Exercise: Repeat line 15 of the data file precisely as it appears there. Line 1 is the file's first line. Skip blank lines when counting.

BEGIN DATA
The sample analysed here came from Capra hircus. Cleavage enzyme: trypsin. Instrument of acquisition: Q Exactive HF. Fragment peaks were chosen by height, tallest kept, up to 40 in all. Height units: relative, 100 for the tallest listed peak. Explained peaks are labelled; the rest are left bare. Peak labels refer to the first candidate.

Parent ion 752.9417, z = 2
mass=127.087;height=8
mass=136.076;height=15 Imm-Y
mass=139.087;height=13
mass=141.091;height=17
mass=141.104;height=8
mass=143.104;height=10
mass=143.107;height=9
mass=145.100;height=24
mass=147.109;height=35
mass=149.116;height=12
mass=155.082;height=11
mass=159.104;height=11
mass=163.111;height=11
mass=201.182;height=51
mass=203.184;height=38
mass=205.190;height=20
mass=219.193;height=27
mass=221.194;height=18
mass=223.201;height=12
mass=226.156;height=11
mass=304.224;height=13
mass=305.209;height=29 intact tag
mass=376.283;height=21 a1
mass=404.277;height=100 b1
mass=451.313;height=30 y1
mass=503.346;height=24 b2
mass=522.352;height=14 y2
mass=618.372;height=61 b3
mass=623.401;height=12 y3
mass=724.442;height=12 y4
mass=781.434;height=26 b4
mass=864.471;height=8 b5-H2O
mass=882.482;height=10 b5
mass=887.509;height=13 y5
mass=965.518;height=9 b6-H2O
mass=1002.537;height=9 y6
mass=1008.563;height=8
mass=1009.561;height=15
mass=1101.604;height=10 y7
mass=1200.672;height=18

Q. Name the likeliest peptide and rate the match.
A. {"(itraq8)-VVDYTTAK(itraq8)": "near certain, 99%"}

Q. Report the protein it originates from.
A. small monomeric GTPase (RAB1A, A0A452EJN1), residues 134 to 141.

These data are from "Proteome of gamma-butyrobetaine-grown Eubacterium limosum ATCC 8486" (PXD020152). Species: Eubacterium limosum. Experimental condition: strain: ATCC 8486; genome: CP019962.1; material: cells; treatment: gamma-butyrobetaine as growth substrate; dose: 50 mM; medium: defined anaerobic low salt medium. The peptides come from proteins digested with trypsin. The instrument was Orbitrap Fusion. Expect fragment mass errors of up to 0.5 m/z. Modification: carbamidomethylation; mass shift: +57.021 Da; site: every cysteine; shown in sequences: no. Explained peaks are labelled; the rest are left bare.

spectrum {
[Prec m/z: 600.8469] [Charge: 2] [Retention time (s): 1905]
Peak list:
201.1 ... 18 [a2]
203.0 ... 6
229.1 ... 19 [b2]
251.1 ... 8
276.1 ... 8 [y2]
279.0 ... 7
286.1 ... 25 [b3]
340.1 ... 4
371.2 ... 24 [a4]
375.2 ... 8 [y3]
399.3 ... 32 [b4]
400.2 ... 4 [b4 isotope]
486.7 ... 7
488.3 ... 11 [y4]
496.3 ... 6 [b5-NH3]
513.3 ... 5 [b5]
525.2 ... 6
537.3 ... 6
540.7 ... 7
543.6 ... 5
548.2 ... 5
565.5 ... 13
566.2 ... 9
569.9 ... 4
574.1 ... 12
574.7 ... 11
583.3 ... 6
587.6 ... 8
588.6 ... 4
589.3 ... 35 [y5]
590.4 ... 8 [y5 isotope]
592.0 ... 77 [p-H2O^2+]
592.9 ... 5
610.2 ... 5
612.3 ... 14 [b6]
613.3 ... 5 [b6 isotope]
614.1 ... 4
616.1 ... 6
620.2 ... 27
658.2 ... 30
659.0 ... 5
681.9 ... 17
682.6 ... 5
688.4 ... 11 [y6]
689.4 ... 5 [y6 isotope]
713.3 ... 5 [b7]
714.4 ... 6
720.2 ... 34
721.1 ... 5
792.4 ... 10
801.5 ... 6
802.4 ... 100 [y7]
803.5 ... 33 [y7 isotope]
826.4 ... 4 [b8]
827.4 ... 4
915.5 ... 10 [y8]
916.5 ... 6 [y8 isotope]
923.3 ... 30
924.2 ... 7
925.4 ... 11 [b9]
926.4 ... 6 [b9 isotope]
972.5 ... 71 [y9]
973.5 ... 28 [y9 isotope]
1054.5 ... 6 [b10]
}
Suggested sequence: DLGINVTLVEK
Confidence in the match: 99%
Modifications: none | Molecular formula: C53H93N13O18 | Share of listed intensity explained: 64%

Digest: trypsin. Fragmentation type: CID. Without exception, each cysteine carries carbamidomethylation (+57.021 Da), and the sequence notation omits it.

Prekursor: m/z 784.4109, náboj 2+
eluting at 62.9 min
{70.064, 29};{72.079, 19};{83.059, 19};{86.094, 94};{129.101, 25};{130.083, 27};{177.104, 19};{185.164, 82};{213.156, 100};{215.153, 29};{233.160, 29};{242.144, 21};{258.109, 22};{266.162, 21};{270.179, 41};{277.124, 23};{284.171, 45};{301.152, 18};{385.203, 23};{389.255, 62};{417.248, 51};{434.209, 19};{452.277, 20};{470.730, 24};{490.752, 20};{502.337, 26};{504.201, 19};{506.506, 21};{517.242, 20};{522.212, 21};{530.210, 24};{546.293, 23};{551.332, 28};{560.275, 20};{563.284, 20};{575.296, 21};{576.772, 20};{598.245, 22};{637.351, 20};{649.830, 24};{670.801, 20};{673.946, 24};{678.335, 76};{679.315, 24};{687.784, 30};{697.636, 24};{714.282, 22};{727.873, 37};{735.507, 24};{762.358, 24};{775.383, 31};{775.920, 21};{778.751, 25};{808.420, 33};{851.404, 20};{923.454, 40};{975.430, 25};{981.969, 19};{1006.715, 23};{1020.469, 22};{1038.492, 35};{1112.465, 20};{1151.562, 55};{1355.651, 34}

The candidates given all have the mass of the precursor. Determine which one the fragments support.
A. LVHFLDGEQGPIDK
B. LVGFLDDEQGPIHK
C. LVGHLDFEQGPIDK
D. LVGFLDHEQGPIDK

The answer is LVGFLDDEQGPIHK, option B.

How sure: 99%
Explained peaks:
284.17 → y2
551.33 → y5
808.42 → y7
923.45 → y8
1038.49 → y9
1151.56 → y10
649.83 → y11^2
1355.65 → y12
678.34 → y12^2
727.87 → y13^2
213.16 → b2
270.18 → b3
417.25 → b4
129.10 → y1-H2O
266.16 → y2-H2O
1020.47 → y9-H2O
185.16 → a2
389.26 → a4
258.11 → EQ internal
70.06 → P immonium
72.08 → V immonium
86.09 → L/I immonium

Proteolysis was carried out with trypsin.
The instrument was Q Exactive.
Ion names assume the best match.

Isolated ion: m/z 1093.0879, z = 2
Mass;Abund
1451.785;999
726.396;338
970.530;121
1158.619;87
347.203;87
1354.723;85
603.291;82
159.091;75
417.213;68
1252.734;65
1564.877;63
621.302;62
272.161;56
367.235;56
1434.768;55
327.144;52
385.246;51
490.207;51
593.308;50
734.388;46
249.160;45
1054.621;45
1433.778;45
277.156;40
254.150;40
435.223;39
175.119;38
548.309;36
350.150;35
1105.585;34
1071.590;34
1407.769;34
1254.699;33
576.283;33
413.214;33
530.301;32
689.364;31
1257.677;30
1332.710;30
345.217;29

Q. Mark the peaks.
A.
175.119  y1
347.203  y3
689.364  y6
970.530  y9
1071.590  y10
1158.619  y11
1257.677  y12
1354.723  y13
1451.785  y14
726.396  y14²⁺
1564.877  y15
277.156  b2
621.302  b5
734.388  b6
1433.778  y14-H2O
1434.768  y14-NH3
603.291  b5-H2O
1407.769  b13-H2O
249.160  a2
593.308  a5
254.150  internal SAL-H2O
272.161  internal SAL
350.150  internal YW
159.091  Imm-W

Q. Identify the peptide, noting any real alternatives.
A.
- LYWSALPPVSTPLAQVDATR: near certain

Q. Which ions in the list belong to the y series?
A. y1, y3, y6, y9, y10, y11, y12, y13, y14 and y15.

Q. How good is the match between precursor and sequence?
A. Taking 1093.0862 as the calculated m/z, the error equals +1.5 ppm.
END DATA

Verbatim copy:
mass=163.111;height=11